Rand first began performing bluegrass in Alaskan bars in her early 20s. She also played at coffeehouses in New Mexico.

“I started touring from (Smith River),” she said. “I wheel-barrowed my keyboard over the ridge and canoed it across the waist deep creek to do shows.”

Within five years, she’d written a body of work and released two albums.

“The work, fed by those years on the Smith River, had a ‘deep ecology’ theme and coincided with a wave of activism sweeping the nation at that time (late 1980s),” Rand said. “Thus, I was able to stage extensive, annual, multi-media ecologically themed tours from the Canadian border to the Mexican border and was well received. I came along at a time when a singer-songwriter could make it on a grassroots level.”

Other albums followed, including “Choosing Sides,” “Grant Me Eyes,” “Into the River,” “Rise” and more. Her 2015 and 2016 CDs — “Southern Girls” and “Roses in the Snow & Drought”— both made the folk DJ most-played-list nationwide and are receiving worldwide airplay. Both CDs were recorded with her current band.

“My last four CDs were recorded with pianist Tim Randles, who is amazing and can go absolutely anywhere in his playing: jazz, wild psychedelia, classical, tribal, African highlife,” Rand said.

“Three years ago,” she said, “I began working in the studio with noted Humboldt County electric guitarist Piet Dalmolen. Piet has the ear of a producer and knows just what a song needs musically. He’s always able to step in with the perfect solo, be it pure and simple or hard edged. I met violinist Rob Diggins in Piet’s studio, while recording my next to last CD, ‘Southern Girl.’ He came in and played such incredible music that I have been hooked on his performing ever since. He comes from a classical and Baroque background, but also plays East Indian Kirtan, jazz, rock, anything.”

Over the past three decades, Rand has played in Manhattan, Los Angeles, Toronto, Atlanta, Seattle, Hawaii, Alaska and the Amazon and has performed alongside such greats as Bonnie Raitt, Mickey Hart, John Hartford, John Trudell and Dougie MacLean.

“Connecting with talented musicians and sharing inspiration, sparking off of one another, is one of my greatest joys,” Rand said. “To me, the most important quality is authenticity. When a musician is truly channeling, it is powerful to witness. I love the feeling of doing so myself. The privilege of joining forces with others in this is a real blessing.

“Meeting and playing with Steve Kimock in 1990 inspired me to leave the Smith River and move to Sonoma County to start a band,” she said. “A drumming lesson I got from Mickey Hart in the greenroom before a gig has served me all my life … Meeting and studying extensively with the late Steve Young (‘Seven Bridges Road’) added incredible depth to my musical journey. Seeing artists such as Bonnie Raitt or Dougie MacLean inspire the masses is seeing the blue flame, the creative fire that exists at the core of us all. As my 92-year-old mother says, ‘You have to step out of the way for the thing to take place.’”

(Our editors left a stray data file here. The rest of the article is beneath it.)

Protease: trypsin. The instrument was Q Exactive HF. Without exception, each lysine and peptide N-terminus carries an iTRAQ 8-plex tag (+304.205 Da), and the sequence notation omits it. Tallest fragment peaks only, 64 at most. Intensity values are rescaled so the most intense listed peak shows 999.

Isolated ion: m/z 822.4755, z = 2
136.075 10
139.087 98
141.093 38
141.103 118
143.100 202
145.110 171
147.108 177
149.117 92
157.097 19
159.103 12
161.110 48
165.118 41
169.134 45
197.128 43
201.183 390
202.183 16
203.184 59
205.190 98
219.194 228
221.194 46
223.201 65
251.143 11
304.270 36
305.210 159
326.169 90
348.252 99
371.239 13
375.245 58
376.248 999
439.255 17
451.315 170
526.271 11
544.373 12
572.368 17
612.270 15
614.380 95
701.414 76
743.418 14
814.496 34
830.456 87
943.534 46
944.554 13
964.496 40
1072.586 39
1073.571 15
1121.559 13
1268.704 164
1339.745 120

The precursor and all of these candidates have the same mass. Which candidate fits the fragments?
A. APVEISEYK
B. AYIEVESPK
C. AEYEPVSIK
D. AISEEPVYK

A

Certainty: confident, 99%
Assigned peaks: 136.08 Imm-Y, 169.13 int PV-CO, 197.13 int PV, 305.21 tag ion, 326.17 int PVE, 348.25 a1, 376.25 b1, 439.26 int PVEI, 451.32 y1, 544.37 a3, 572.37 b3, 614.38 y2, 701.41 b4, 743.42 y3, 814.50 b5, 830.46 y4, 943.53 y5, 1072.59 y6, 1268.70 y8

Throughout, Rand has stayed connected to the natural world.

“My parents … took us backpacking and to the Rockies, etc.,” she said. “I went on to be a homesteader for six years in the outback of Northern California on the very same river my husband’s land trust protects. My connection to nature has always fed my muse and been my salvation. I see nature as our larger body — an extension of our bodies, perhaps — and it connects us all. And with every passing day, protecting the natural world becomes ever more critical.” - Times Standard

"Roots Music Report (10/08/15)"

Using considerable vocal range in both the literal and emotional sense, Joanne Rand stretches her folk roots beyond likely destinations, creating consistently fascinating fare in the process. The West Coast singer/guitarist’s skills with multi-tracked vocals, in particular, exploit her emotional clout in haunting- (“Mud In Your Eye”) and warmhearted (“Cripple Creek”) manners. Smart arrangements are the order of the day, exemplified by an unexpectedly up-tempo “Maid of Constant Sorrow”. By the time one gets to the Joni Mitchell classic “Woodstock”, Ms. Rand’s individualistic take fits ideally into one of the year’s freshest and most distinctive offerings. - Joanne Rand "Southern Girl" by Duane Vehr

"Bay Area, CA"

North Bay Bohemian , 2009 - "Longtime local hero", 2009 - "Legendary"